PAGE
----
Salty bread a cause for concern
Less than half of bread products in Australian supermarkets have acceptable salt levels, according to data released today by Sydney-based The George Institute for Global Health.
The startling report also reveals that salt levels in Australian bread products have not changed since 2007 despite the government’s ‘Food and Health Dialogue’ focusing on salt, and some companies acting on their commitments to reduce salt in their products.
Salt is one of the leading contributors to heart disease and stroke which kills one-in-three Australians every year. Bread accounts for about one fifth of daily salt intake for Australians who on average consume between 5 to 10 times the 1g of salt per day required for good health.
The government’s much heralded Food and Health Dialogue, established in 2009, sets out to deliver a "framework for government, health groups and industry to work collaboratively across the food supply chain to improve dietary intakes."
However, according to Professor Bruce Neal, Senior Director at The George Institute for Global Health, much more needs to be done. "The Dialogue is now in its second year and has only established salt targets for bread and breakfast cereals. This doesn’t bode well for salt reduction let alone all the other food supply issues that need tackling like sugar, saturated fat and serving sizes."
In the UK, Canada and the US targets have been set for 80 food types with significant progress made in reducing salt intake. In the UK voluntary targets introduced in 2006 have led to a reduction in salt intake of 10 percent, saving an estimated 6,000 lives every year. “Government and industry here in Australia seem intent on very slowly re-inventing the wheel rather than learning from what has been successfully achieved in other countries. This is going to cost a lot of money and a lot of lives. The Food and Health Dialogue should be urging food companies to reduce salt levels in foods in line with targets already set overseas and then work with the Australian industry to consider Australian specific targets for the few product categories that might require a different approach in Australia” he continued.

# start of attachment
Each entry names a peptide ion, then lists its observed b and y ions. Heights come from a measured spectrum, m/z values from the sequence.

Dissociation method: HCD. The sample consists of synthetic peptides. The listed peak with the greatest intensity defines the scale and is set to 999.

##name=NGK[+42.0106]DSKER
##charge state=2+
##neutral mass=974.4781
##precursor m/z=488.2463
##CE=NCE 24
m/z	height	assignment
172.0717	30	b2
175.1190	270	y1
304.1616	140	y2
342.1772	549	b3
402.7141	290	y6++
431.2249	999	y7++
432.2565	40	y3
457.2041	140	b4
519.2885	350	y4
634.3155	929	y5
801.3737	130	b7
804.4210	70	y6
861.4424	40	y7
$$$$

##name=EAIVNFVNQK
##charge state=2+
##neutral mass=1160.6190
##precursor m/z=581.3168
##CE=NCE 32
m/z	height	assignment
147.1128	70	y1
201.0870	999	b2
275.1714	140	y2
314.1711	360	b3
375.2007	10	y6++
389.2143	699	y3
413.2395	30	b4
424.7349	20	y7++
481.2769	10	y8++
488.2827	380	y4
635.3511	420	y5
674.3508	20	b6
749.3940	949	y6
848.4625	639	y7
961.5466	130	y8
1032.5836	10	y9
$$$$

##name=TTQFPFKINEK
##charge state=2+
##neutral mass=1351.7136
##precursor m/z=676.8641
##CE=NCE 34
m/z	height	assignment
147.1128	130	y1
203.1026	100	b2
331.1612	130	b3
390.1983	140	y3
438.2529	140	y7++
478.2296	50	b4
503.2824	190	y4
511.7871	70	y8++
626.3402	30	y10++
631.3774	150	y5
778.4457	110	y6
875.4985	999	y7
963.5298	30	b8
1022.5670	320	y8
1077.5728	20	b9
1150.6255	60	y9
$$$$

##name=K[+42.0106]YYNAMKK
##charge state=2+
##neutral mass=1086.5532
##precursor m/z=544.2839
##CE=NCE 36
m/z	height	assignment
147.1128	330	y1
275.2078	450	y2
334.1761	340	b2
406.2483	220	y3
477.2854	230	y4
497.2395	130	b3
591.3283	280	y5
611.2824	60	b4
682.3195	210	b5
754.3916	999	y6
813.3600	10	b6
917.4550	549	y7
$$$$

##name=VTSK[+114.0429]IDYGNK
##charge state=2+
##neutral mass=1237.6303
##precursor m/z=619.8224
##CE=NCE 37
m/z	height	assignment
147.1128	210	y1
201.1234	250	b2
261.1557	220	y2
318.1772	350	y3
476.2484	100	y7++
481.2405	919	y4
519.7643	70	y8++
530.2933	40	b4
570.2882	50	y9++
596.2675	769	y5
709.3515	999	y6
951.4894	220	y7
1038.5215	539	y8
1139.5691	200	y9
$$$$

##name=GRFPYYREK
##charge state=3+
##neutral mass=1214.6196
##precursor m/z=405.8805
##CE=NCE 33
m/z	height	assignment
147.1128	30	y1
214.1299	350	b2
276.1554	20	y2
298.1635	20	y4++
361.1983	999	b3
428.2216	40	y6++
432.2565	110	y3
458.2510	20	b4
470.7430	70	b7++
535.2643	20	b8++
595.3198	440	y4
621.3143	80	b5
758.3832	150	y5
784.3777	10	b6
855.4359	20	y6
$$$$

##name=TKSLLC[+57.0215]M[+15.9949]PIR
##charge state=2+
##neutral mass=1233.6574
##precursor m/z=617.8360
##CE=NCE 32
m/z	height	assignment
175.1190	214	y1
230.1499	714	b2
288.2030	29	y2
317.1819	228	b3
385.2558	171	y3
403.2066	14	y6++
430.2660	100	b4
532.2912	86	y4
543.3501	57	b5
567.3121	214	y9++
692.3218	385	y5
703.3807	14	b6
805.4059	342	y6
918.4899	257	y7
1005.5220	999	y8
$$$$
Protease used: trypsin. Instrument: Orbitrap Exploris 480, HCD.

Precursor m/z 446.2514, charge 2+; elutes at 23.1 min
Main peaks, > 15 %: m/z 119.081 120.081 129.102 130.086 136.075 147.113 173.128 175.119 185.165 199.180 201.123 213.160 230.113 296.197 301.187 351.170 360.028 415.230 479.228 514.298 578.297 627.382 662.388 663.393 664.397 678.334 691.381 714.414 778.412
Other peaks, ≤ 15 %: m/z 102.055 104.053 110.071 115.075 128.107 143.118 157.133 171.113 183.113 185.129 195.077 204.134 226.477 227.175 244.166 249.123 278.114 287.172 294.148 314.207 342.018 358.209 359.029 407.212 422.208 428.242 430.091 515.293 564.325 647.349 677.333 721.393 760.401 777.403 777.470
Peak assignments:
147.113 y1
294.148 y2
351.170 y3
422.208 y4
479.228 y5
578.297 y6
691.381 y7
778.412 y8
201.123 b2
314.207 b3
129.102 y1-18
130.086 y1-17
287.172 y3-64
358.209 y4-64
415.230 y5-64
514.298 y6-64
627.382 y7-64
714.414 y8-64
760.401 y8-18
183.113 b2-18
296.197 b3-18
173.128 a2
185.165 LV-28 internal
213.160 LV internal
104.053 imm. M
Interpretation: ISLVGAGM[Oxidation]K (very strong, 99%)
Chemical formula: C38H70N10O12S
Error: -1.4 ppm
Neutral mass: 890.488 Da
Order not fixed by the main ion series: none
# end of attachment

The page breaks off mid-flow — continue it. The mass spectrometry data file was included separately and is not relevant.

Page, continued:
"Some companies have shown a real commitment to improve the nutritional value of their products. George Weston Foods, manufacturer of brands such as ‘Tip Top’ and ‘Burgen’, have decreased the levels of salt across their entire bread range to meet the government’s target. Other companies need to follow their excellent example," explained Professor Neal.
"The George Institute has established a database to monitor industry salt reduction efforts and the success or failure of the Food and Health Dialogue. We are going to ensure that industry and government are held accountable. Australians need to know what is and is not being achieved and by who," he added.
"Those responsible for the food supply have a huge impact on the nation’s health. Making sure these companies understand their responsibility and ensuring they are accountable to their customers for their actions is an important step forward," concluded Professor Neal.
Source: The George Institute for Global Health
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